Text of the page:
If you enjoyed Codex, the magazine, you'll find the books bigger, better, richer, and utterly essential. Work is underway on the next two volumes, on the themes of Modernism and Neoclassicism. They will appear in 2016 and 2017.

hrant's picture

Thanks for the update! All sounds quite titillating.


Scott-Martin Kosofsky's picture

The Type Directors Club is hosting the launch event for "The Eternal Letter," the first volume in the new Codex Studies in Letterforms series, on February 19th, at 6:00 pm. Here's the link. I hope to meet some of you there.

Scott-Martin Kosofsky's picture

I am pleased to announce the publication of The Eternal Letter: Two Millennia of the Classical Roman Capital, edited by Paul Shaw and published by The MIT Press. It is the first in an annual series called "Codex Studies in Letterforms." The books will be available wherever books are sold in the U.S. next week, a couple of weeks later in Canada, sometime in March in the U.K. and Europe, and in April in Asia and Australia. It can be ordered now on the various Amazon sites.

The series is the outcome of the late Codex magazine. As the magazine had become more ambitious and more focused on themes, turning it into a book series made the best sense; the headaches of distribution and shipping would taken up by others, freeing us to concentrate on content. We've also had generous support from Adobe/Typekit, Monotype, Mark Simonson Studio, and Courier Corporation. The terrific John Boardley signed over the keys to Paul, who's now running it with Linda Florio, the designer, and me as producer, coeditor, and general impresario. Paul and I are longtime friends and I was producer of the MIT Press edition of his Helvetica and the New York City Subway System.

What distinguishes this book from most other books about type and letterforms is that its authors—there are 24 of them—are largely master craftsmen, including many of the leading type designers, stonecarvers, and letterers of our time mixed with serious historians. The contributors include John and Nicholas Benson (in a deeply informative conversation with Richard Kindersley), Frank E. Blokland (on the transition from Classical letterforms to type), Matthew Carter (on the making of his Mantinia type), Ewan Clayton (on Eric Gill's capitals), Lance Hidy (on his Penumbra type), Jost Hochuli (on Walter Kaech), Jonathan Hoefler (on Requiem), Scott-Martin Kosofsky (on the birth of Adobe Trajan), Gerry Leonidas (on Adobe Trajan Greek), Martin Majoor (on Jan van Krimpen's capitals), Steve Matteson (on Goudy's inscriptional letters), Gregory MacNaughton (on Father Edward M. Catich), James Mosley (on the Renaissance revivals of Classical letterforms), Werner Schneider (on his Senatus type), Julian Waters (on Waters titling), Maxim Zhukov (on the Trajan letter in the Soviet Union), Yves Peters (on Trajan at the movies), and Paul Shaw on very many things.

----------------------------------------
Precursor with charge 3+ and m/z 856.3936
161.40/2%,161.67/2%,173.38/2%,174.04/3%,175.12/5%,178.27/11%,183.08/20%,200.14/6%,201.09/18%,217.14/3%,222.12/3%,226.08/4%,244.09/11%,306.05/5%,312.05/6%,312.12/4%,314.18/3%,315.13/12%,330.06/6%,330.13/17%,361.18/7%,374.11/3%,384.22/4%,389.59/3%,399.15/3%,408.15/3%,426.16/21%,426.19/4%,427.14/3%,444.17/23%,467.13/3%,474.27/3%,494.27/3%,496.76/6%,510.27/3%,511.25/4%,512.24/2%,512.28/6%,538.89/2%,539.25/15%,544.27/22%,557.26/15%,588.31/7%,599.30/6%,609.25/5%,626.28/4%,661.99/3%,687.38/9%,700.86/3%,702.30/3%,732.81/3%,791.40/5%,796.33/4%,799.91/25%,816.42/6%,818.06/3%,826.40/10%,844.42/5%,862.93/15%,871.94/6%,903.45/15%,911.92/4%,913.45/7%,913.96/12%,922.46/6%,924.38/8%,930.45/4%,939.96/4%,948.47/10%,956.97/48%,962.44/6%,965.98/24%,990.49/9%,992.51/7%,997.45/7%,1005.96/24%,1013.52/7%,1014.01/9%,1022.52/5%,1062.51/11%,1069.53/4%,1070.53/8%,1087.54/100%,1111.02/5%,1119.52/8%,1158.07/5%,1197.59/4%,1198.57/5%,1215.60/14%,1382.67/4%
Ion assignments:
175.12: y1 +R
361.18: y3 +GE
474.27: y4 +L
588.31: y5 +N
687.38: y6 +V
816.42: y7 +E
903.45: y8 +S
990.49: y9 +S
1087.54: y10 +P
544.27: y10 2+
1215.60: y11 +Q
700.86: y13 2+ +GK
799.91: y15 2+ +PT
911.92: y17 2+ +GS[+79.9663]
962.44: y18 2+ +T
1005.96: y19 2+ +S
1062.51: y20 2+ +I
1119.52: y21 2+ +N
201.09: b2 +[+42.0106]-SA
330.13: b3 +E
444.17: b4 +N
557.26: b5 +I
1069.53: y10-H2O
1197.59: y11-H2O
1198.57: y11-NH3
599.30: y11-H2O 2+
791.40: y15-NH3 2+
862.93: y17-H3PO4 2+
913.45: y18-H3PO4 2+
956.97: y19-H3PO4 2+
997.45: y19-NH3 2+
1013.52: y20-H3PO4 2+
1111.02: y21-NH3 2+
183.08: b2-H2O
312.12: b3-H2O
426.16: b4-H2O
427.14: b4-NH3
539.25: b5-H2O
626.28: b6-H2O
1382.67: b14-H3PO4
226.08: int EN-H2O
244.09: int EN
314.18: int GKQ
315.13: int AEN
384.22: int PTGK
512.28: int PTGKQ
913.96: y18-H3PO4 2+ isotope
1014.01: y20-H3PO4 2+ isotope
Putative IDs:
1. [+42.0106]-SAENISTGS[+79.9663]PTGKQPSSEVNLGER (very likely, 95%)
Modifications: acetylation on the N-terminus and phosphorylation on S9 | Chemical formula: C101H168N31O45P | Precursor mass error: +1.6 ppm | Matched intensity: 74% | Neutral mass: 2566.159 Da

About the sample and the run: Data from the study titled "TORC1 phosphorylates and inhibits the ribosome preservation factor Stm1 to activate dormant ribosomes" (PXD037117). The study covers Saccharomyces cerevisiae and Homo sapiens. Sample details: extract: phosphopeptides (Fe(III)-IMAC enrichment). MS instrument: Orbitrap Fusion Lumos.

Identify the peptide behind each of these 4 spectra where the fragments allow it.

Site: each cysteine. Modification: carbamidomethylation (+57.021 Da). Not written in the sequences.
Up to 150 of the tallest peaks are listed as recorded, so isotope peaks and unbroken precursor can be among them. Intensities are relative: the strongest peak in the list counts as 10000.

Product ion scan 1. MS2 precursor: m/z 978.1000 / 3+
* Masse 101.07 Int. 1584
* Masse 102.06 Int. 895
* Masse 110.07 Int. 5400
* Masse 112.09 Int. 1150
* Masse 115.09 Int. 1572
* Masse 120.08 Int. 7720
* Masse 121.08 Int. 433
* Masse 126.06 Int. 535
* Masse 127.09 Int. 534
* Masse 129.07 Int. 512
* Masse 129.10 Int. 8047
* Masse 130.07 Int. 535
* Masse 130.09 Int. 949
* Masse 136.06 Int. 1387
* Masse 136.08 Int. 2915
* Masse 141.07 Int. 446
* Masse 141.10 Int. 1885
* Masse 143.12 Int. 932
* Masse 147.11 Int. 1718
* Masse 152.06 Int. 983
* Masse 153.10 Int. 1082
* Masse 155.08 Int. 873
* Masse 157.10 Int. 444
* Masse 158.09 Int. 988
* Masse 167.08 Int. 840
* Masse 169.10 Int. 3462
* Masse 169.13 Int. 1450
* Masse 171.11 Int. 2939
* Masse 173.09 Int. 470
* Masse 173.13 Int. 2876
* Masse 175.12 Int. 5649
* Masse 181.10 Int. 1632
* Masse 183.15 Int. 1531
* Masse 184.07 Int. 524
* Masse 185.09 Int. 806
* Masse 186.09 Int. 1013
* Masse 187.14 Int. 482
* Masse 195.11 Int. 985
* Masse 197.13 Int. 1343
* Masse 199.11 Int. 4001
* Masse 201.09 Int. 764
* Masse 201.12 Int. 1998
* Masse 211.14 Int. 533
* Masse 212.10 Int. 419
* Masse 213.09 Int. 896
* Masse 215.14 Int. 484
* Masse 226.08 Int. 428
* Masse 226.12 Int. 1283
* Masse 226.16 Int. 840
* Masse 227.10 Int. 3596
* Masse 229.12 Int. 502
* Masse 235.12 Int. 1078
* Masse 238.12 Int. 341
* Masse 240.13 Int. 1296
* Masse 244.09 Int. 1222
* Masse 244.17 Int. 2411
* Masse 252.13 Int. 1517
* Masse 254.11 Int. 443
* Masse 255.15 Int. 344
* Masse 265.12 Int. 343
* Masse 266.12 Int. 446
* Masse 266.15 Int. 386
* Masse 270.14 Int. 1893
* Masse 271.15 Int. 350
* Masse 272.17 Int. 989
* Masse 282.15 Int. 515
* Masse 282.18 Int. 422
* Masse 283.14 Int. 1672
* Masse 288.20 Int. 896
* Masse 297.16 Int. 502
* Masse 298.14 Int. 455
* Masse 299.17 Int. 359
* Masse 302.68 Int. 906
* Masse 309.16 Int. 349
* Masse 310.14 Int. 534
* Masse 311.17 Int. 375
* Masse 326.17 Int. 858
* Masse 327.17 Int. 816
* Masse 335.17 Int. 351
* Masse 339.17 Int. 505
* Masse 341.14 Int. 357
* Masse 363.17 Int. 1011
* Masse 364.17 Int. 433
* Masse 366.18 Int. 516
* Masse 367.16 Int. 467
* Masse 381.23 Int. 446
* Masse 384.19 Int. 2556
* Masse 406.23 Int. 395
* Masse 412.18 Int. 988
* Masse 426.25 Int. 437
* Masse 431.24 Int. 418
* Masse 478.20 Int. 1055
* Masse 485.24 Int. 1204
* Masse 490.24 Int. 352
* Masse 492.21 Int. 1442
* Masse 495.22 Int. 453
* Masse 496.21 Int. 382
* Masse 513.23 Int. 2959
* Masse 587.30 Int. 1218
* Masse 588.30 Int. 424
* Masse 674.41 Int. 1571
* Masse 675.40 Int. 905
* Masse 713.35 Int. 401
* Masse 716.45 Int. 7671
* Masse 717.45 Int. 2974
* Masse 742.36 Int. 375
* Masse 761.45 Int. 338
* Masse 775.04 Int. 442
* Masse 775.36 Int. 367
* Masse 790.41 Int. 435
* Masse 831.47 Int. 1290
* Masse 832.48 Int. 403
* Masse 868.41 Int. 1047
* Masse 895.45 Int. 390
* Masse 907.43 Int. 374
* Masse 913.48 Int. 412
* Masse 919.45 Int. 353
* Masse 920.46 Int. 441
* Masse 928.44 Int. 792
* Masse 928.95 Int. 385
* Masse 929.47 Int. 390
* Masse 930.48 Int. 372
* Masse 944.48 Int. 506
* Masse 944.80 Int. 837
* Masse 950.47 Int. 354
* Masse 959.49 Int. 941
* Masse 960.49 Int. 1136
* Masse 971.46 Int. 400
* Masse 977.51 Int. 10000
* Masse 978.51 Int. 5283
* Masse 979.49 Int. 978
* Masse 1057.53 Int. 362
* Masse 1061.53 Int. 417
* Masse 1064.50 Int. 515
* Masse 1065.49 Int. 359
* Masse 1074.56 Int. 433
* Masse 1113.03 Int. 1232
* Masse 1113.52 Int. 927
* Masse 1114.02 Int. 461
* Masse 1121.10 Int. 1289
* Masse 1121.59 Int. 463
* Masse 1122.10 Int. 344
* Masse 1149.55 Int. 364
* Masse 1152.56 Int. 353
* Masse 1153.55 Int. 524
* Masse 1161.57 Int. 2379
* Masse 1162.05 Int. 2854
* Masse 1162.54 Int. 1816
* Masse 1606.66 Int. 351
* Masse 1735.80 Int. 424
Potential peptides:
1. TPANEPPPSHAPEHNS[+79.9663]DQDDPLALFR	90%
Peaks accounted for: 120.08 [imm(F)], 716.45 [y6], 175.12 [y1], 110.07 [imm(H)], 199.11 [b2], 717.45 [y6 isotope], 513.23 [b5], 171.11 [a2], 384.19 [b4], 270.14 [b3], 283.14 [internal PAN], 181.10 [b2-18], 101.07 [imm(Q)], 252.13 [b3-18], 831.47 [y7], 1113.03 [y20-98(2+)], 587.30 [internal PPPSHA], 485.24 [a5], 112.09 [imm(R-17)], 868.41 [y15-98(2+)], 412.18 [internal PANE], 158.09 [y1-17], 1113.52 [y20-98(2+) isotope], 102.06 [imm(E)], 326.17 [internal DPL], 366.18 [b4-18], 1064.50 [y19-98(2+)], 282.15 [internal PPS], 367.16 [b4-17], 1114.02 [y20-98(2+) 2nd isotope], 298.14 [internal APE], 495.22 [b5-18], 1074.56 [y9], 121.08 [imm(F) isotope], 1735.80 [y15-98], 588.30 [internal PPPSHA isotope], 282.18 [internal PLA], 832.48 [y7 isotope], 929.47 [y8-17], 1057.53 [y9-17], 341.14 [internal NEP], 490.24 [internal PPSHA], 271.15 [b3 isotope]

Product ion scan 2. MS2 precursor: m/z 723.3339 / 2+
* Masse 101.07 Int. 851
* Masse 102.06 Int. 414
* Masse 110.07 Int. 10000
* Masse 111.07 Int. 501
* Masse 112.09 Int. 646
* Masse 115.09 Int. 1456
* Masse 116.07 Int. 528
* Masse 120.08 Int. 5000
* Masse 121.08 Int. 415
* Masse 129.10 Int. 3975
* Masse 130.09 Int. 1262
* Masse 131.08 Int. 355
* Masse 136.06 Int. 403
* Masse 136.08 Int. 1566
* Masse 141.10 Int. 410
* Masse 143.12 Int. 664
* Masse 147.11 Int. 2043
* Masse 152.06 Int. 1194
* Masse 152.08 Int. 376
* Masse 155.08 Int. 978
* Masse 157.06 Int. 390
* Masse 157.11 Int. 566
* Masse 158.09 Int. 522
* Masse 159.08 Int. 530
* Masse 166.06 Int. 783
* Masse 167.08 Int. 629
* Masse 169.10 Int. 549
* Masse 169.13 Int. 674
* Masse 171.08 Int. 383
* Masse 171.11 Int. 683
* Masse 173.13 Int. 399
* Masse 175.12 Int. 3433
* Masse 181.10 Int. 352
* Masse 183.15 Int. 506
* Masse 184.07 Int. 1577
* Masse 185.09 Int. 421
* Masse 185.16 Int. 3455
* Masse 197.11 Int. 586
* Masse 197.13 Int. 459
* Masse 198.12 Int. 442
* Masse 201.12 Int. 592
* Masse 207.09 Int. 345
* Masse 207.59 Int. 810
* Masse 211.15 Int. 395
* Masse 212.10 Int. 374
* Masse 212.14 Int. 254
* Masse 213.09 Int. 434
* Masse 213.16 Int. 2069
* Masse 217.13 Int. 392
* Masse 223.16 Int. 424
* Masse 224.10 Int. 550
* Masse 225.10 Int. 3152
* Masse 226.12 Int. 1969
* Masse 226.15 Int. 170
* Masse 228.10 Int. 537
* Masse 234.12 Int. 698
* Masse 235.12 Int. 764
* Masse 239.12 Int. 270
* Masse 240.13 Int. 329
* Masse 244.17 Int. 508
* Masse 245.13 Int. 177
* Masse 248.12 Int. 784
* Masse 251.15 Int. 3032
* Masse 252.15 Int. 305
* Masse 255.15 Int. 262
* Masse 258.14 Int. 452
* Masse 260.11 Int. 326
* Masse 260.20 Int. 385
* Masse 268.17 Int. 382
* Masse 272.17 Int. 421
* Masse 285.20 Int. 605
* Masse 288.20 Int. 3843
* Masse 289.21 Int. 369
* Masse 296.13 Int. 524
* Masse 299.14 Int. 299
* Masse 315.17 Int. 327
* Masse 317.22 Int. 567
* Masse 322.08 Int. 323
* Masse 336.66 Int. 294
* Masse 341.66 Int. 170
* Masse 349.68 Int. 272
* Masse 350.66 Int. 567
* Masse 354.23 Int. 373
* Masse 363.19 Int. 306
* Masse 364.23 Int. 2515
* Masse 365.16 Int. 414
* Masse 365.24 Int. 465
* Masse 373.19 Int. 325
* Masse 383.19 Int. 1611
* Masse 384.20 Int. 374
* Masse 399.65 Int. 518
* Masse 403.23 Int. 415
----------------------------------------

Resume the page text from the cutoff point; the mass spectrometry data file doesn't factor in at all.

It's a big book, well printed and bound (hardcover), with well over 400 illustrations—full color throughout—including many things that haven't been seen in print before.

We're working on the next two volumes: Aspects of Typographic Modernism (2016) and a book about Neoclassicism, concentrating on new research about Bodoni and his circle (2017). And we've mapped out five further volumes. Our aim is to publish serious work on serious typographic and lettering subjects. We are eager to hear your opinions and ideas.

AND . . . there will be launch event at the Type Directors Club, New York City, on Thursday, February 19th, 6:00-8:30 pm. Admission is free (thanks to MIT Press), but they ask that you register in advance, so we don't run out of food and drink, especially drink.

hrant's picture

Mouth-watering! I haven't bought a [significant] book on type in a while (and in the past I raided the UCLA library regularly :-) but this is clearly a must-have.

Suggestion for a future volume: non-Latin type.


Scott-Martin Kosofsky's picture

Thanks for that, Hrant! I think it will live up to your expectations.

I'm entirely with you on the non-Latin volume. As you know, my work in Hebrew is in some ways parallel to yours in Armenian. Paul and I have discussed just such a book, and your name was certainly on our lips. But on the schedule we have now, it wouldn't come up for about six years. It's worth revisiting. There's no restriction for keeping it to one book per year; the problem is logistical. We should have a serious talk, you and I.


hrant's picture

I'm glad –and not surprised– that you've already thought of doing a volume dedicated to non-Latin. But at the rate non-Latin is becoming mainstream in the type world, six years would be like a lifetime! :-)

BTW do come to a Granshan conference if you get a chance. This year's will be in Reading, UK from July 23 to 25.